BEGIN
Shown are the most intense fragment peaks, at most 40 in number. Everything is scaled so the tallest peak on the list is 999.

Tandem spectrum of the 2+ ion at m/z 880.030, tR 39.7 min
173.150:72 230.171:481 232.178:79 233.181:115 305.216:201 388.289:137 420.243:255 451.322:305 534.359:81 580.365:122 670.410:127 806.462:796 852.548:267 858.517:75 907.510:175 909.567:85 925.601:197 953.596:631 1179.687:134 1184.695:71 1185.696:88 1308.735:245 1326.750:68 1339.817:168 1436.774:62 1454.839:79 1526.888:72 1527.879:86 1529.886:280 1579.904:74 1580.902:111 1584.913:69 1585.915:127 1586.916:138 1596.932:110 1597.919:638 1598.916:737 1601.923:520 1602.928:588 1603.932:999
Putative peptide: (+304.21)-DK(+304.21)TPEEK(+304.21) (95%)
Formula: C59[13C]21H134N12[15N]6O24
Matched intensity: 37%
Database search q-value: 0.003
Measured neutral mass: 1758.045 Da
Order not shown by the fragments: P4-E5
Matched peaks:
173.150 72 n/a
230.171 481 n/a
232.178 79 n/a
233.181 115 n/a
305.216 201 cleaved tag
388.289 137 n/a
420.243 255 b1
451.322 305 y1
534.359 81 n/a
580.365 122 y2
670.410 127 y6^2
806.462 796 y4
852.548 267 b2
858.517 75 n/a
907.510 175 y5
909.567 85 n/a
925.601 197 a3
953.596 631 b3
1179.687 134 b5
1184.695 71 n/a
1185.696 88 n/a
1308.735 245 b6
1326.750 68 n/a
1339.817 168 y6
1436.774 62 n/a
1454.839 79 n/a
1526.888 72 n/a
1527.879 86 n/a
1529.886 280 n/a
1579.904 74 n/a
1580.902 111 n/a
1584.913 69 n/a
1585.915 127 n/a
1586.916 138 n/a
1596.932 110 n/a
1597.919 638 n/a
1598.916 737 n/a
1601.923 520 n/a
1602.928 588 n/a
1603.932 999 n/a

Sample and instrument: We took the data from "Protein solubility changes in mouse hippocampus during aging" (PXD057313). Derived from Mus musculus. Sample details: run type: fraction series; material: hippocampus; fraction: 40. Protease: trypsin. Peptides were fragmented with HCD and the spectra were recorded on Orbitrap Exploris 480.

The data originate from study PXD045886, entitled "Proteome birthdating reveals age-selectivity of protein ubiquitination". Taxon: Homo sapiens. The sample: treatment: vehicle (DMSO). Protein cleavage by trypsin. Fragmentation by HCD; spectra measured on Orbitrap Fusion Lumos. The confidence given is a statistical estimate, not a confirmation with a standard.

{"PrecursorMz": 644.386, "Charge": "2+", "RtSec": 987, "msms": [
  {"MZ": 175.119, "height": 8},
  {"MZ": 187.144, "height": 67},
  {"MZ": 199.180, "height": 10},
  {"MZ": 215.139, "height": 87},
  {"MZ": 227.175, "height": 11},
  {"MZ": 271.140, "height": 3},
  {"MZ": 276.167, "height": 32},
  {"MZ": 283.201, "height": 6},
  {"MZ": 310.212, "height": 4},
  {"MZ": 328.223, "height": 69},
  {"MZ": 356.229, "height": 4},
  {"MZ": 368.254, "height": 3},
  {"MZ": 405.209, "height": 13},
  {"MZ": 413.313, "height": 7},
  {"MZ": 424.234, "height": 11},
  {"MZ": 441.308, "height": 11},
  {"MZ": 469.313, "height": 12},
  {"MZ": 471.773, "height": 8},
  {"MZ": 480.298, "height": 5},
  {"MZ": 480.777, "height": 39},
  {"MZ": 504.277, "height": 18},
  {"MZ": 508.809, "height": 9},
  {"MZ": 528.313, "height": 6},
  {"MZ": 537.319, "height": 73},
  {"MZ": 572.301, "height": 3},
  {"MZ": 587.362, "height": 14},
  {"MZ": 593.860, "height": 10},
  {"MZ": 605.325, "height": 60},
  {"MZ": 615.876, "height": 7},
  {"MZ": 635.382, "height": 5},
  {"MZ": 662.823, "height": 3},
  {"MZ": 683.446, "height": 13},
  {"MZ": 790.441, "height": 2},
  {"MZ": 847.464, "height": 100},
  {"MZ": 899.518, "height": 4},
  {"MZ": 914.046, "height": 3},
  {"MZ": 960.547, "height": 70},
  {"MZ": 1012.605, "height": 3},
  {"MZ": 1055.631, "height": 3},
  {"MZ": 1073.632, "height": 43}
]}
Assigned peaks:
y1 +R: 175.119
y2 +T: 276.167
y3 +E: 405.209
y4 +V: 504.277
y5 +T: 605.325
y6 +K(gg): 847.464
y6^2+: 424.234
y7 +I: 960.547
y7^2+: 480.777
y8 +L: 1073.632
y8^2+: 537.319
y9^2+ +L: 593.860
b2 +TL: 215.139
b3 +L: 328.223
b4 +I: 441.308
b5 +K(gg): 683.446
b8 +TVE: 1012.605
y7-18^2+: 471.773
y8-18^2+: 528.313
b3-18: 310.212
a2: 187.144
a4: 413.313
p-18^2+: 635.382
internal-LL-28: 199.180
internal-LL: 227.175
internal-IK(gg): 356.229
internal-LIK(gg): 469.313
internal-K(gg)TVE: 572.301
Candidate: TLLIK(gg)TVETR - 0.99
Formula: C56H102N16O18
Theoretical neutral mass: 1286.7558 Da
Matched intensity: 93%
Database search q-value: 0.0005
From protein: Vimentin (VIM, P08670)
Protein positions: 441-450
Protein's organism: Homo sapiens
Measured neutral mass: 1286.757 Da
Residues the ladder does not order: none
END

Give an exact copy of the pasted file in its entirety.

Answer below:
Shown are the most intense fragment peaks, at most 40 in number. Everything is scaled so the tallest peak on the list is 999.

Tandem spectrum of the 2+ ion at m/z 880.030, tR 39.7 min
173.150:72 230.171:481 232.178:79 233.181:115 305.216:201 388.289:137 420.243:255 451.322:305 534.359:81 580.365:122 670.410:127 806.462:796 852.548:267 858.517:75 907.510:175 909.567:85 925.601:197 953.596:631 1179.687:134 1184.695:71 1185.696:88 1308.735:245 1326.750:68 1339.817:168 1436.774:62 1454.839:79 1526.888:72 1527.879:86 1529.886:280 1579.904:74 1580.902:111 1584.913:69 1585.915:127 1586.916:138 1596.932:110 1597.919:638 1598.916:737 1601.923:520 1602.928:588 1603.932:999
Putative peptide: (+304.21)-DK(+304.21)TPEEK(+304.21) (95%)
Formula: C59[13C]21H134N12[15N]6O24
Matched intensity: 37%
Database search q-value: 0.003
Measured neutral mass: 1758.045 Da
Order not shown by the fragments: P4-E5
Matched peaks:
173.150 72 n/a
230.171 481 n/a
232.178 79 n/a
233.181 115 n/a
305.216 201 cleaved tag
388.289 137 n/a
420.243 255 b1
451.322 305 y1
534.359 81 n/a
580.365 122 y2
670.410 127 y6^2
806.462 796 y4
852.548 267 b2
858.517 75 n/a
907.510 175 y5
909.567 85 n/a
925.601 197 a3
953.596 631 b3
1179.687 134 b5
1184.695 71 n/a
1185.696 88 n/a
1308.735 245 b6
1326.750 68 n/a
1339.817 168 y6
1436.774 62 n/a
1454.839 79 n/a
1526.888 72 n/a
1527.879 86 n/a
1529.886 280 n/a
1579.904 74 n/a
1580.902 111 n/a
1584.913 69 n/a
1585.915 127 n/a
1586.916 138 n/a
1596.932 110 n/a
1597.919 638 n/a
1598.916 737 n/a
1601.923 520 n/a
1602.928 588 n/a
1603.932 999 n/a

Sample and instrument: We took the data from "Protein solubility changes in mouse hippocampus during aging" (PXD057313). Derived from Mus musculus. Sample details: run type: fraction series; material: hippocampus; fraction: 40. Protease: trypsin. Peptides were fragmented with HCD and the spectra were recorded on Orbitrap Exploris 480.

The data originate from study PXD045886, entitled "Proteome birthdating reveals age-selectivity of protein ubiquitination". Taxon: Homo sapiens. The sample: treatment: vehicle (DMSO). Protein cleavage by trypsin. Fragmentation by HCD; spectra measured on Orbitrap Fusion Lumos. The confidence given is a statistical estimate, not a confirmation with a standard.

{"PrecursorMz": 644.386, "Charge": "2+", "RtSec": 987, "msms": [
  {"MZ": 175.119, "height": 8},
  {"MZ": 187.144, "height": 67},
  {"MZ": 199.180, "height": 10},
  {"MZ": 215.139, "height": 87},
  {"MZ": 227.175, "height": 11},
  {"MZ": 271.140, "height": 3},
  {"MZ": 276.167, "height": 32},
  {"MZ": 283.201, "height": 6},
  {"MZ": 310.212, "height": 4},
  {"MZ": 328.223, "height": 69},
  {"MZ": 356.229, "height": 4},
  {"MZ": 368.254, "height": 3},
  {"MZ": 405.209, "height": 13},
  {"MZ": 413.313, "height": 7},
  {"MZ": 424.234, "height": 11},
  {"MZ": 441.308, "height": 11},
  {"MZ": 469.313, "height": 12},
  {"MZ": 471.773, "height": 8},
  {"MZ": 480.298, "height": 5},
  {"MZ": 480.777, "height": 39},
  {"MZ": 504.277, "height": 18},
  {"MZ": 508.809, "height": 9},
  {"MZ": 528.313, "height": 6},
  {"MZ": 537.319, "height": 73},
  {"MZ": 572.301, "height": 3},
  {"MZ": 587.362, "height": 14},
  {"MZ": 593.860, "height": 10},
  {"MZ": 605.325, "height": 60},
  {"MZ": 615.876, "height": 7},
  {"MZ": 635.382, "height": 5},
  {"MZ": 662.823, "height": 3},
  {"MZ": 683.446, "height": 13},
  {"MZ": 790.441, "height": 2},
  {"MZ": 847.464, "height": 100},
  {"MZ": 899.518, "height": 4},
  {"MZ": 914.046, "height": 3},
  {"MZ": 960.547, "height": 70},
  {"MZ": 1012.605, "height": 3},
  {"MZ": 1055.631, "height": 3},
  {"MZ": 1073.632, "height": 43}
]}
Assigned peaks:
y1 +R: 175.119
y2 +T: 276.167
y3 +E: 405.209
y4 +V: 504.277
y5 +T: 605.325
y6 +K(gg): 847.464
y6^2+: 424.234
y7 +I: 960.547
y7^2+: 480.777
y8 +L: 1073.632
y8^2+: 537.319
y9^2+ +L: 593.860
b2 +TL: 215.139
b3 +L: 328.223
b4 +I: 441.308
b5 +K(gg): 683.446
b8 +TVE: 1012.605
y7-18^2+: 471.773
y8-18^2+: 528.313
b3-18: 310.212
a2: 187.144
a4: 413.313
p-18^2+: 635.382
internal-LL-28: 199.180
internal-LL: 227.175
internal-IK(gg): 356.229
internal-LIK(gg): 469.313
internal-K(gg)TVE: 572.301
Candidate: TLLIK(gg)TVETR - 0.99
Formula: C56H102N16O18
Theoretical neutral mass: 1286.7558 Da
Matched intensity: 93%
Database search q-value: 0.0005
From protein: Vimentin (VIM, P08670)
Protein positions: 441-450
Protein's organism: Homo sapiens
Measured neutral mass: 1286.757 Da
Residues the ladder does not order: none